Saturday, 30 April 2016

200 years of Australian Fashion

We recently returned from a trip to Australia. It was a long overdue holiday and our expectations of it were quite low as both of us had been sick leading up to it. However, it excelled above and beyond and now I can't wait to return.

Our main intent in Melbourne was to attend the Andy Warhol exhibition at the National Gallery of Victoria. But we arrived in its final few days and the queues were so long we decided reluctantly to give it a miss. Instead we focussed on other travelling and permanent exhibits in Melbourne and Adelaide. We weren't disappointed. I had no idea the breadth of talent in the Australian art community, and have fallen heavily for Fredrick McCubbin, Alfred Stretton, etc. We even managed to visit The Cedars, the home of artist Hans Heysens.

So I will begin with the National Gallery of Victoria's "200 years of Australian Fashion" exhibition. I was allowed to take photos, but without flash, and the room was dark, so there may be obvious camera shake on some photos. I don't like to admit it, but I enjoyed this better than the Yves St Laurent retrospective I saw last year at the Bowes Museum. Different in every way in terms of curation, but somehow there was a spirit with the Australian exhibition which was not there in the YSL one. I suppose it was the sheer breadth of the history projected out from a pioneer nation. Sometimes it positively sang out from the ribbons and bows

I'll let you judge for yourselves.


Wednesday, 13 April 2016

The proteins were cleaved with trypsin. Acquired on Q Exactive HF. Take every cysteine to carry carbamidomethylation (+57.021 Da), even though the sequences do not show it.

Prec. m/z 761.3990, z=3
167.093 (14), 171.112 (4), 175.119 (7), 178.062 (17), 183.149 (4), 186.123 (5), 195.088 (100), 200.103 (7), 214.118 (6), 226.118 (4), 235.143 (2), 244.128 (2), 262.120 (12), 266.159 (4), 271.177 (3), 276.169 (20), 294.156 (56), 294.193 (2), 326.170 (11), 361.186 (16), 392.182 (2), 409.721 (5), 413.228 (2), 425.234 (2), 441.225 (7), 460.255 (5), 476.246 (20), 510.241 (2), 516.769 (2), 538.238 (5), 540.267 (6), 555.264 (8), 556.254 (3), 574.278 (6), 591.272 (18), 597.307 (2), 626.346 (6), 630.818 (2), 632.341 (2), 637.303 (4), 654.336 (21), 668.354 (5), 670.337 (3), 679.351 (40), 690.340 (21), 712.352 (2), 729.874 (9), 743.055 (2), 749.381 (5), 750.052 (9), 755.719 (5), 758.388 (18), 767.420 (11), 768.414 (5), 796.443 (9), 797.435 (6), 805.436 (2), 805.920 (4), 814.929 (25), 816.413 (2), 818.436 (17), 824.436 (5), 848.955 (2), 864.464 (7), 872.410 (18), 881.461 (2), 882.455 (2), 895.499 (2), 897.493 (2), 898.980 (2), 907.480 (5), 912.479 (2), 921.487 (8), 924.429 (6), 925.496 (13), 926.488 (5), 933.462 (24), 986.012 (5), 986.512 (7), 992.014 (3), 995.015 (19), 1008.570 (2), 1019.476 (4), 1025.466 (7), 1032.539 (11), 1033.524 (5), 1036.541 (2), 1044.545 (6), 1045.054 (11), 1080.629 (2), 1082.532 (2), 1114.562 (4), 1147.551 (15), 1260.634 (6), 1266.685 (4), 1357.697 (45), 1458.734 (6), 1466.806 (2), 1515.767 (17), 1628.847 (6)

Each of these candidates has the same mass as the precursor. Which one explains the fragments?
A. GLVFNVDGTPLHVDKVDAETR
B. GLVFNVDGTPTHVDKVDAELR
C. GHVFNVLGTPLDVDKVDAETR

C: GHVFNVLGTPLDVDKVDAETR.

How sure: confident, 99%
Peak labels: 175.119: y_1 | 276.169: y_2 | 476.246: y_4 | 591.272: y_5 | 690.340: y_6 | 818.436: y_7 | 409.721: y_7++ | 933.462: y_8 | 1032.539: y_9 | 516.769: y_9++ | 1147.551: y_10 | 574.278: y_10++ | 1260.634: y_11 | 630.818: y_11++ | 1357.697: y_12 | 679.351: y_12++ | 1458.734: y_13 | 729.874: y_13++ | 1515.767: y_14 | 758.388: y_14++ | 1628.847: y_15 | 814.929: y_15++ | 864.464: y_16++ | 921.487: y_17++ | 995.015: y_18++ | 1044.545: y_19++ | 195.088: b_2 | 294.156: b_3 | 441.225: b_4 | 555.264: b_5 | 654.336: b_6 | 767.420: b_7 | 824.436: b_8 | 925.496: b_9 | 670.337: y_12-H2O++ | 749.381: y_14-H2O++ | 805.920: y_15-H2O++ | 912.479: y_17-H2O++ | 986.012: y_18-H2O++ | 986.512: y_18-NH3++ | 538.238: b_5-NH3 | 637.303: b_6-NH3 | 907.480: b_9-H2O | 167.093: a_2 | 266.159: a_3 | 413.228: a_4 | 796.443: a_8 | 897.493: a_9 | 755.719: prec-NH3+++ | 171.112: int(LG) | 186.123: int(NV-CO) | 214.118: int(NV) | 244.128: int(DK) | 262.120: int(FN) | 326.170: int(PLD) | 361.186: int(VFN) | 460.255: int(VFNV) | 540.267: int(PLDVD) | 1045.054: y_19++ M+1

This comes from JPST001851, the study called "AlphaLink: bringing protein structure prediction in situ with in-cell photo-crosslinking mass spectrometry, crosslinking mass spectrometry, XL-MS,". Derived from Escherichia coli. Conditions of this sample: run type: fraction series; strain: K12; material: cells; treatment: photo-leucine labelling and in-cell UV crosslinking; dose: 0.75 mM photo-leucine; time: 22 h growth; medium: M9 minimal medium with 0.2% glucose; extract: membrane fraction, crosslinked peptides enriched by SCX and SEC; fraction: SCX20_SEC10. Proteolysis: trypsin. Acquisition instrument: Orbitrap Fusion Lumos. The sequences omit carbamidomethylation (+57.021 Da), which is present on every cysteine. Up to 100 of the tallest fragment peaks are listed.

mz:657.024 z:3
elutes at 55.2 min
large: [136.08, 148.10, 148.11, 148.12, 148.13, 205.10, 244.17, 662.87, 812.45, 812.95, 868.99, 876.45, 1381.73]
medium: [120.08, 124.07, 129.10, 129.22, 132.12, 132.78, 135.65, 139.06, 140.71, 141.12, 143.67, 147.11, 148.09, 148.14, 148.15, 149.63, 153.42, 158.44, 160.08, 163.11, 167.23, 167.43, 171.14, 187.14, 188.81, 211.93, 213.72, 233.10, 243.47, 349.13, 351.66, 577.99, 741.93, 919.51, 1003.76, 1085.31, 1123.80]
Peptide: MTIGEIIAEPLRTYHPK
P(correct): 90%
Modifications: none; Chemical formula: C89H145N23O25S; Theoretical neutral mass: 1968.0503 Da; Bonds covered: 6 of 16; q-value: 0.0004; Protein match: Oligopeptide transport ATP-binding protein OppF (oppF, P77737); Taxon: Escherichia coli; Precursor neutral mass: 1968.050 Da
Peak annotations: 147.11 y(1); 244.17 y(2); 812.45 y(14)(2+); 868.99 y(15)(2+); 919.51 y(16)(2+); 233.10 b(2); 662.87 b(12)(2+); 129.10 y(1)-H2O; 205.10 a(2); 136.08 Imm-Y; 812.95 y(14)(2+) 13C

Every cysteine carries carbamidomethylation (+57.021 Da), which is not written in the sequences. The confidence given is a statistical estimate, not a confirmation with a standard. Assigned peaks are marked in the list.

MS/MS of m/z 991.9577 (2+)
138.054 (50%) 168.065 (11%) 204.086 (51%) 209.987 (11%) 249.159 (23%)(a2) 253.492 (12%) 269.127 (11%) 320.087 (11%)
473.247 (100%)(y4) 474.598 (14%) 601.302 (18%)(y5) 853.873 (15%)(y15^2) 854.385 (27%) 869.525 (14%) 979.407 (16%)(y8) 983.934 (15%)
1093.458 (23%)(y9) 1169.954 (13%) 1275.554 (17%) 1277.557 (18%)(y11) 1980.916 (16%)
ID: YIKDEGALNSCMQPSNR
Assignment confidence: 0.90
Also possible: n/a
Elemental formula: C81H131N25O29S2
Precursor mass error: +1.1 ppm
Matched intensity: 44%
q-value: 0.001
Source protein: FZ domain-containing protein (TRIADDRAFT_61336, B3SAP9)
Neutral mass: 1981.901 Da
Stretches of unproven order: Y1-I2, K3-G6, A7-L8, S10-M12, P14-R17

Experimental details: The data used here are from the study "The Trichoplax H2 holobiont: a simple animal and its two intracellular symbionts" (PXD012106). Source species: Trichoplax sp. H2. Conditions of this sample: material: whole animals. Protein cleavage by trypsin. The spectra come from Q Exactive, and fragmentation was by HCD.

Knoedel and remembrance of dumplings past

I have been making use of the local library for family history research this week. They have a free edition of Ancestry, so I have been able to fill in one or two mysterious gaps in the family tree. I was reflecting on the memories this research has flickered into focus. Not so much about people, but about the times they lived in - enviably a time which was much simpler than the age we now live in, but so much more labour intensive, especially housework and cooking.

When I was a child my mother made very simple food for my dad and I. She grew up during the Depression and had survived WWII in the Armed forces and the rationing which followed the War. So she could make something modest go a long way. Meals were usually vegetables from our garden and some inexpensive cut of meat. My favourite weekend meal was mince with dumplings. As a student I didn't eat meat, then later it just felt gluttonous to make meat and dumplings for one, so its delicious simplicity faded like a WI cookbook.

Tonight I made a big pot of chicken soup, as my better half and I have throat infections and the malaise that comes with a body not up to much. In a fit of nostalgia, I roamed the internet for a dumpling recipe. The result was amazing. The photo is of the dumplings, mid-dry fry. Mum never put them directly in the mince but caramelised them first, got them to puff and crisp up, then put them to hover on top of the meaty gravy.

The recipe couldn't be more simple: 2 cups of flour, 4 teaspoons Baking Powder, 1 cup of milk, 1/4 tsp salt and 4 tablespoons of butter. Shape the dough into rough balls (I made mine quite large), then I put them to dry-fry in the pan. You can add dried parsley to the dough if you like.


These dumplings also had me wandering back to times in the Czech Republic and Austria and the freezing winter evenings where starch, and lots of it, was the only way to keep warm. Where the evening meal resembled that which would have graced the trencher of a magistrate or government inspector straight out of Gogol or Chekov. Not for them a dainty bowl of mince, but a slab of pig and jug of ale.

The Dumpling - a gateway to memory.